Sky symphony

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  • bildanielson

    Wednesday Night Presidential Debate: Two winners, a loser, a prediction and a prescription.

    Point in fact, the two most pressing issues in America (and the world) right now are fundamental economic growth and stability, coupled with the rise of religious fundamentalism and fanaticism. These to issues are the backdrop of both our current foreign policy debates, and all of our domestic policy discussions and policy initiatives. It is in light of these two overriding issues that the first of my two predicted winners on Wednesday will be (drum roll please) one of the two candidates as proclaimed by the media intelligentsia (initially, both sides will claim victory). The other winner you might not guess, and the loser should be obvious to all.

    Obama will win this first debate when Romney does what he now has a habitual reflex of doing. Romney will, at some point, append/modify an answer he basically gets right by stating something as a point of emphasis or clarification. In doing so he will once again take away from his otherwise reasonable answer, or create a glaring contradiction when logically thought through. The aforementioned media intelligentsia will leap on him. We saw this most recently with his rather obtuse 47% comment. He is now famous for this, and I don’t see this changing at all – it’s involuntary with Romney. Alternately, I see Obama as simply able to debate more skillfully knowing what he knows about swing state polling data, his core constituency, minorities, and the hot buttons waiting to be pushed in those states and within those groups. Romney is not adept at those subtelties; it is one of his most glaring interpersonal communication weaknesses. So, the first winner on Wednesday will be a candidate – the fact it will be Obama is of little consequence.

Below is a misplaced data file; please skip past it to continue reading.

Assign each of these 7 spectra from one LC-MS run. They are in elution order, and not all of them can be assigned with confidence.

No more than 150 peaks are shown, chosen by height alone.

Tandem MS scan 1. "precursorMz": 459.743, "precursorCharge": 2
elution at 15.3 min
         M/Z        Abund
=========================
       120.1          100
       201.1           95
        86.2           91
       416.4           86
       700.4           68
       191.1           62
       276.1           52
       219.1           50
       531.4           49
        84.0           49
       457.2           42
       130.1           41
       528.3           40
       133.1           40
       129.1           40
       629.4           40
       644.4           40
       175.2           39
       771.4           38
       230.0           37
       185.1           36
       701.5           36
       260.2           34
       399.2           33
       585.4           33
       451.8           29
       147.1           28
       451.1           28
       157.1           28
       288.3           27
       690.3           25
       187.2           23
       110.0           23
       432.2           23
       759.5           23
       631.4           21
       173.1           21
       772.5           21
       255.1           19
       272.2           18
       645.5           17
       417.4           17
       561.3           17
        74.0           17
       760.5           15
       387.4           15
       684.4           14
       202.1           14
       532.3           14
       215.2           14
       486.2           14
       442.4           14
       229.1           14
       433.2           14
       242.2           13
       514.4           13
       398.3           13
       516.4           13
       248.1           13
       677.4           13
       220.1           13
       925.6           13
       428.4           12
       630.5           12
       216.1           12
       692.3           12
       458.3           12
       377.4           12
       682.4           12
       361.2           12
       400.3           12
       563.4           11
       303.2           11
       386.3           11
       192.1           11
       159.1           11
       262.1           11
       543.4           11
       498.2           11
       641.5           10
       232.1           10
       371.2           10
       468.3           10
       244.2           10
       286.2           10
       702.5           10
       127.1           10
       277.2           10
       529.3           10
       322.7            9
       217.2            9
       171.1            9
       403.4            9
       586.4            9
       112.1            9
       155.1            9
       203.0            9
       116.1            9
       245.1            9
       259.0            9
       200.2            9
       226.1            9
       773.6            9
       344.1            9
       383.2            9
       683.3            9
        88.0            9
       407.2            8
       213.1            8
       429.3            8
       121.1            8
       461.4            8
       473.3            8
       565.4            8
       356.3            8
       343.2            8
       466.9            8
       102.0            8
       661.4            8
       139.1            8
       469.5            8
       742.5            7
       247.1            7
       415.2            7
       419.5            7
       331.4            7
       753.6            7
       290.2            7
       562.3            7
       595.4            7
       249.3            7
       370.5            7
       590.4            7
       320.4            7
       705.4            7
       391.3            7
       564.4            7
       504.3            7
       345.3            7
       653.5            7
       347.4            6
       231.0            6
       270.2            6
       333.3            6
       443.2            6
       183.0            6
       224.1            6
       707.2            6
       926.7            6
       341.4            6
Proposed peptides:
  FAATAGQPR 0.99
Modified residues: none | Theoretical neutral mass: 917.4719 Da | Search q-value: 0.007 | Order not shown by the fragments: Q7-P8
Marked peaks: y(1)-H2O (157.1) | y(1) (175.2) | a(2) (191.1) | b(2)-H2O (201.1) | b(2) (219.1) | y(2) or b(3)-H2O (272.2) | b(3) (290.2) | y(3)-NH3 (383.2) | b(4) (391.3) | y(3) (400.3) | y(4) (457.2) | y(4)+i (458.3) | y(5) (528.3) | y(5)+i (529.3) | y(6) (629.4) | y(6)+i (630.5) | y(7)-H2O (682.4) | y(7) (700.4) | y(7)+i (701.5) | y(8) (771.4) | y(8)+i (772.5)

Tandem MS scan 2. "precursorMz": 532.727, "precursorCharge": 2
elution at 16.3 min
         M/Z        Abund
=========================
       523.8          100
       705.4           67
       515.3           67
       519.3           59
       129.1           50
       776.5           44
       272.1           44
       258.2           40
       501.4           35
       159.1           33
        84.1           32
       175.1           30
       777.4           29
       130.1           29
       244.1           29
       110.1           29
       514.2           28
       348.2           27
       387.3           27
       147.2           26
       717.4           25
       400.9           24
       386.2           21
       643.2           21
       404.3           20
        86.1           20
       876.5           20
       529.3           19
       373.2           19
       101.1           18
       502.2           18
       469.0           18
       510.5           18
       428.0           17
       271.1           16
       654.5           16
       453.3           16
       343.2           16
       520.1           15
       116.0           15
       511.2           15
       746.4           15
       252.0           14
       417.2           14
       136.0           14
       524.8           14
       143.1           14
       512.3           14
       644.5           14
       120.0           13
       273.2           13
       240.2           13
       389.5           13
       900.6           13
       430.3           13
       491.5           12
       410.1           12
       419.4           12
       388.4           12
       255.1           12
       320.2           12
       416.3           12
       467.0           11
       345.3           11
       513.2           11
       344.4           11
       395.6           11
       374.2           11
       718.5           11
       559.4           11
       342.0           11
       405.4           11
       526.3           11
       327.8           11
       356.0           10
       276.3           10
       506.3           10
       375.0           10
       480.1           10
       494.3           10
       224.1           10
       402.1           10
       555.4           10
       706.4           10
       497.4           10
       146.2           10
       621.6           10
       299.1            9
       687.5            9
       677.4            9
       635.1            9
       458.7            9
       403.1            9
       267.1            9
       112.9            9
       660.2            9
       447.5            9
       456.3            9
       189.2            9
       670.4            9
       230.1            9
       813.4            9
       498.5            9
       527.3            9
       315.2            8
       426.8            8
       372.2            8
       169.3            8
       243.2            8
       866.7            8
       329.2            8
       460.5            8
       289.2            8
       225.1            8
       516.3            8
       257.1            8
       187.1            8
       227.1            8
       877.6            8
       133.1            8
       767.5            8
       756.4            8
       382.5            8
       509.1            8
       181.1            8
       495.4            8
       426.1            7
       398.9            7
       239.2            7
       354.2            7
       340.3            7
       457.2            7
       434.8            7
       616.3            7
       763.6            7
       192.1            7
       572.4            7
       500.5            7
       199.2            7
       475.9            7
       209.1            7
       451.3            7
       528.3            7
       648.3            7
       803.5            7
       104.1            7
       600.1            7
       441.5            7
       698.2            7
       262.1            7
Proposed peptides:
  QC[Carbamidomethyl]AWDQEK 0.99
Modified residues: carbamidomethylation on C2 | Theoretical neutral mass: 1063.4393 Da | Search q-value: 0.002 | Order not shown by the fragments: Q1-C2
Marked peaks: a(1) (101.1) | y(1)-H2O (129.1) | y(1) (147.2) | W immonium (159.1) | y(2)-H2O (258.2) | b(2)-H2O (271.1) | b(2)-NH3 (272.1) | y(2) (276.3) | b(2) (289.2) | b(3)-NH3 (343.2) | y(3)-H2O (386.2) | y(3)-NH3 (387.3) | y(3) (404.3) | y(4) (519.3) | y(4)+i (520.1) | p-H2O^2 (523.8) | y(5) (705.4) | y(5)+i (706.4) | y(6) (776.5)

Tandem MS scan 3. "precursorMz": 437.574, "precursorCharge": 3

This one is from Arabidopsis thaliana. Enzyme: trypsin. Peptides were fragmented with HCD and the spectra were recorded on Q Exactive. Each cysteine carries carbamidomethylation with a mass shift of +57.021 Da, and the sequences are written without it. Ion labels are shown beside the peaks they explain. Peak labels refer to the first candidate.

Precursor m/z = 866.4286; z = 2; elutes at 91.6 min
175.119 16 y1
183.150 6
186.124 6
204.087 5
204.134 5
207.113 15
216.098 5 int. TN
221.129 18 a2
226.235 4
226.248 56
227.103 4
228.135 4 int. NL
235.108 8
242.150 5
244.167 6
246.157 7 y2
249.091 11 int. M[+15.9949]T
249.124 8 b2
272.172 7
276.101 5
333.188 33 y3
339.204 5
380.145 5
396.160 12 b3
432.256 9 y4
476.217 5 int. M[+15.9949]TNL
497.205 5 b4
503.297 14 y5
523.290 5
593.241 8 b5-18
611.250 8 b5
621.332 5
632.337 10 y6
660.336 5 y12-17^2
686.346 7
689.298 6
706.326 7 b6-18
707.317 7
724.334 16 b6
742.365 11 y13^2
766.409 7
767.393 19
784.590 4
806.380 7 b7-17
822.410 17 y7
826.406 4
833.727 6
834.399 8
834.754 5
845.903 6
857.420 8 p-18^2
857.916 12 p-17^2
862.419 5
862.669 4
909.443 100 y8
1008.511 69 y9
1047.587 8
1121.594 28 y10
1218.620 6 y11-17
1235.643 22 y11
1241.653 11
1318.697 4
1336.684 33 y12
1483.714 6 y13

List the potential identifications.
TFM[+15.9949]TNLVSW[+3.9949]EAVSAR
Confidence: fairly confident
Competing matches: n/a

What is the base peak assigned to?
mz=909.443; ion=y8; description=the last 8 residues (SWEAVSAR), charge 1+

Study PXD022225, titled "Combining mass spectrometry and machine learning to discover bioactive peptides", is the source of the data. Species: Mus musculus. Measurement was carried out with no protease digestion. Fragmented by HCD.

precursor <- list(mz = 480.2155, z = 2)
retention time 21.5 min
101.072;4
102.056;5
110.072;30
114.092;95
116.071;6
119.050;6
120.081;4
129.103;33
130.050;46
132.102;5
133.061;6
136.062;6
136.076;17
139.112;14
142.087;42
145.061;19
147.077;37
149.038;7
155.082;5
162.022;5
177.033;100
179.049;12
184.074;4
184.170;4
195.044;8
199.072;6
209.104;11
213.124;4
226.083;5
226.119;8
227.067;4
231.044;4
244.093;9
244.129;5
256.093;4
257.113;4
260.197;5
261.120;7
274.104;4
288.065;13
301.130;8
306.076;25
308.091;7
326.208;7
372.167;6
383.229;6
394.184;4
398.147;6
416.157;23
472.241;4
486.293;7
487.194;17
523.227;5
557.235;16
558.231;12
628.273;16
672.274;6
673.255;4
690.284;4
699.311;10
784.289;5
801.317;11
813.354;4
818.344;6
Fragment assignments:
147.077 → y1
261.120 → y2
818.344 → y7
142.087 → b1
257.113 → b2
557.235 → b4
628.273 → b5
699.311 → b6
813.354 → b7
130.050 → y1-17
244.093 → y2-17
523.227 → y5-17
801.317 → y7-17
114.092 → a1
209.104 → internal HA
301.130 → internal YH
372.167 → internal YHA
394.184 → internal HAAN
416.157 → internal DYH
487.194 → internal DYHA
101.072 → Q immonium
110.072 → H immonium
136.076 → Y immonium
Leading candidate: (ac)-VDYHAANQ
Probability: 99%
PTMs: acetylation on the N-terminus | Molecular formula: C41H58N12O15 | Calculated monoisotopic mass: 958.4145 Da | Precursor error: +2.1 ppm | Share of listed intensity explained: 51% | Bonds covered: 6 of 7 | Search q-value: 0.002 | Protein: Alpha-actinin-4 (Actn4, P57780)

The other winner on Wednesday will be one you might not initially consider, but is actually more important than the candidate who wins: the tired, worn-out, sorry American presidential election mechanism. This win will be noticeable right from the start when the debate opens and only two candidates will be on stage. The omission of Gary Johnson from the debates should be a source of embarrassment and shame for Americans. Sadly, it will not. Mr. Johnson has some views that America should absolutely and seriously ponder (drug legalization, military spending, interventionism abroad, and individual rights). I do not hold the view that if he were in the debates it would usher in some incredible shift in the electorate, but I do believe he would provide sorely needed contrast juxtaposed against the views and policy prescriptions of Obama and Romney. Moreover, it would send a message to Americans that there is a third perspective out there that ought to be heard and considered. Other hints of a victory for this embarrassing system should be obvious by the questions or issues posed for debate, the way they are posed, and to whom they are addressed. Media bias and media myopathy will, as it always is, be on display once again. The media machinery and its interests that run the process would be the very last to challenge its own status or the incestuous process itself. Our pathetic and clearly defective (some might argue inequitable) political election process will be the second (and more important) clear winner Wednesday night.